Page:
– “Florida’s utility giants also contributed heavily to the inaugural events. They want Scott to back their pro-nuclear power initiatives or, in the case of Florida Power & Light, their push for solar development.”

A Scott spokeswoman claimed that donors “should expect a series of events intended to honor the people of this state in this period of a change in leadership in our state, and nothing more than that.” However, as the St. Petersburg Times reports, “many of the donors were included in four invitation-only inaugural events,” including “an evening candlelight dinner honoring about 120 ‘Friends of the Inauguration.’”

Given Scott’s fervent pro-corporate dogma — he said today in his inauguration speech that “prosperity comes from the private sector [and] ONLY from the private sector” — it’s not unreasonable to think these large business interests expect to be rewarded. Notably, Scott’s “jobs tour” last month, in which he claimed simply that “[w]e like business people and we’re going to grow this state,” was paid for by the Florida Chamber of Commerce.

... or when the Judiciary branch of your democratic system of government is beholden to Big Business interests (emphasis added):

Court now sides with Chamber of Commerce two-thirds of the time

Those who have been arguing that the Supreme Court is growing more friendly to corporate interests while becoming less friendly to everyone else will now have statistical ammunition for their arguments.

A study has found that the Supreme Court under Chief Justice John Roberts has undergone a fundamental shift in its outlook, ruling in favor of businesses much more often than previous courts.

According to the Northwestern University study, commissioned for the New York Times, the Roberts court has sided with business interests in 61 percent of relevant cases, compared to 46 percent in the last five years of Chief Justice William Rehnquist, who passed away in 2005.

And the study notes the Rehnquist court itself was considerably more pro-business than earlier courts.

Meanwhile, a second study, from the Constitutional Accountability Center, has charted the growing influence of the US Chamber of Commerce on the courts. The chamber started filing amicus briefs with the top court three decades ago in an effort to prompt more business-friendly rulings.

According to the study, the Roberts Supreme Court has sided with the Chamber 68 percent of the time, up from 56 percent under the Rehnquist court, and noticeably higher than the 43 percent during the relevant part of Chief Justice Warren Burger's court, which ended in 1986.

Robin Conrad, VP of the Chamber's litigation unit, told the Times that her group's growing influence is not about an ideological court, but rather the result of the chamber's ability to argue cases better, as well as a shift in the cases it chooses to support.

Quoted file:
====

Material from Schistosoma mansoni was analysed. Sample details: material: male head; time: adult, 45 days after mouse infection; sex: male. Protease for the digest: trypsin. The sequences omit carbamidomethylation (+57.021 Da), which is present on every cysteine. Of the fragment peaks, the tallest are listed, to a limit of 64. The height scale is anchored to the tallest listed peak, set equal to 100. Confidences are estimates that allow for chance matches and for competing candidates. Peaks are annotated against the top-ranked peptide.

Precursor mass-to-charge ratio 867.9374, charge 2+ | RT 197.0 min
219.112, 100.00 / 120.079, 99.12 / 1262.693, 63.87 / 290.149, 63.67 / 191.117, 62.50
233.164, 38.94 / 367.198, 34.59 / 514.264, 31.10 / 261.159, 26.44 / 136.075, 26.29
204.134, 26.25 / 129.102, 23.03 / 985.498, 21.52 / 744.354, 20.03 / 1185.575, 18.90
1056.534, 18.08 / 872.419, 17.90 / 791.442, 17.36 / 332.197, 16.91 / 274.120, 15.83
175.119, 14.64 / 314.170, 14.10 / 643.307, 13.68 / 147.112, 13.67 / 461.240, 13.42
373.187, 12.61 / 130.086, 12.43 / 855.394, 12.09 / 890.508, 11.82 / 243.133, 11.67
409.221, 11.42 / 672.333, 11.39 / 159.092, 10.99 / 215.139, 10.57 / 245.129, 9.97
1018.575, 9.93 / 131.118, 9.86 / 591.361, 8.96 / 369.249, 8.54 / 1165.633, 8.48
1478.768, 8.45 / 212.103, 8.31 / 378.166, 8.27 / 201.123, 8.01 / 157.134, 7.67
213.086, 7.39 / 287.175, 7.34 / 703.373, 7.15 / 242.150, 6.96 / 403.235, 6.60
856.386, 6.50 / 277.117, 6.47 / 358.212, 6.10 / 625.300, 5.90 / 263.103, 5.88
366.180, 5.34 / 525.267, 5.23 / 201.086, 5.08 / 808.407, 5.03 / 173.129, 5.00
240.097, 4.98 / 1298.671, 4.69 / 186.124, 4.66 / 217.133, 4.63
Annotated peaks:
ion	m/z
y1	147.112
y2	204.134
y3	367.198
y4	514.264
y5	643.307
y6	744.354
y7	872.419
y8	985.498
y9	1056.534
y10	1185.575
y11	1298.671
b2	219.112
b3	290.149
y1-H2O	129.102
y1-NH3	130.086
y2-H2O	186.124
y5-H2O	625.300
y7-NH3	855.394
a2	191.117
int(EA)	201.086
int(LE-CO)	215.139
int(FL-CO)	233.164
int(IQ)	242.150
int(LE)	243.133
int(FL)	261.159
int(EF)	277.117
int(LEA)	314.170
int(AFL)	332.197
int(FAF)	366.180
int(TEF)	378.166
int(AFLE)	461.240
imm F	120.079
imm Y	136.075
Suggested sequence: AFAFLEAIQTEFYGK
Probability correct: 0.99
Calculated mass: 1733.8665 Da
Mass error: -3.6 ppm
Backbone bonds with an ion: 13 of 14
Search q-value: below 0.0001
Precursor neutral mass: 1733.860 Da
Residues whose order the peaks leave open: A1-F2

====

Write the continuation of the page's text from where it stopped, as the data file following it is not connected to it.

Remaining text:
“Why have we been successful?” she asked. “I’d like to think it’s because of the quality of the arguments and the briefs we present to the court.”

But Doug Kendall of the Constitutional Accountability Center told the Times his group's study was evidence that the court has grown more corporate-friendly over the years. He also said his study showed “a sharp ideological divide that did not exist before 2005," when Roberts ascended to the chief justice's chair.

Kendall says conservative-leaning judges are more likely to side with a conservative opinion -- and liberal judges with a liberal opinion -- than they have been in the past.

The chamber itself has benefited from the pro-corporate environment on the country's highest bench. This year, following the Citizens United ruling that upended nearly a century of campaign spending restrictions on corporations and unions, the chamber spent at least $75 million on the mid-term elections, campaigning against financial reform and climate change legislation, among other things, and donating primarily to Republican causes.

In all, shadow groups unofficially campaigning in the mid-term elections spent a quarter of a billion dollars on their efforts, a phenomenon possibly only thanks to Citizens United.

But the Times reports there is another phenomenon at work: The relatively recent practice of US solicitors general -- the lawyers who argue for the US government in front of the Supreme Court -- taking jobs as lawyers for large corporations.

This trend means corporations now have lawyers practiced at Supreme Court arguments working their cases.

Whereas solicitors general used to move on to work at law schools or private practices, "starting in 1996, every former solicitor general, with one exception, has gone on to supervise a Supreme Court practice at a major law firm, earning as much as $5 million a year," the Times reports. "The exception is Justice Elena Kagan, who joined the court in August."

The court is expected to rule soon in two cases that could once again benefit corporations. A case involving AT&T Mobility and another involving Walmart will challenge the practice of class-action lawsuits. If the court sides against customers in the AT&T case -- or against plaintiffs claiming gender discrimination at Walmart -- it could restrict or even end class-action lawsuits, which many legal observers say are among the most powerful tools to redress corporate misbehavior.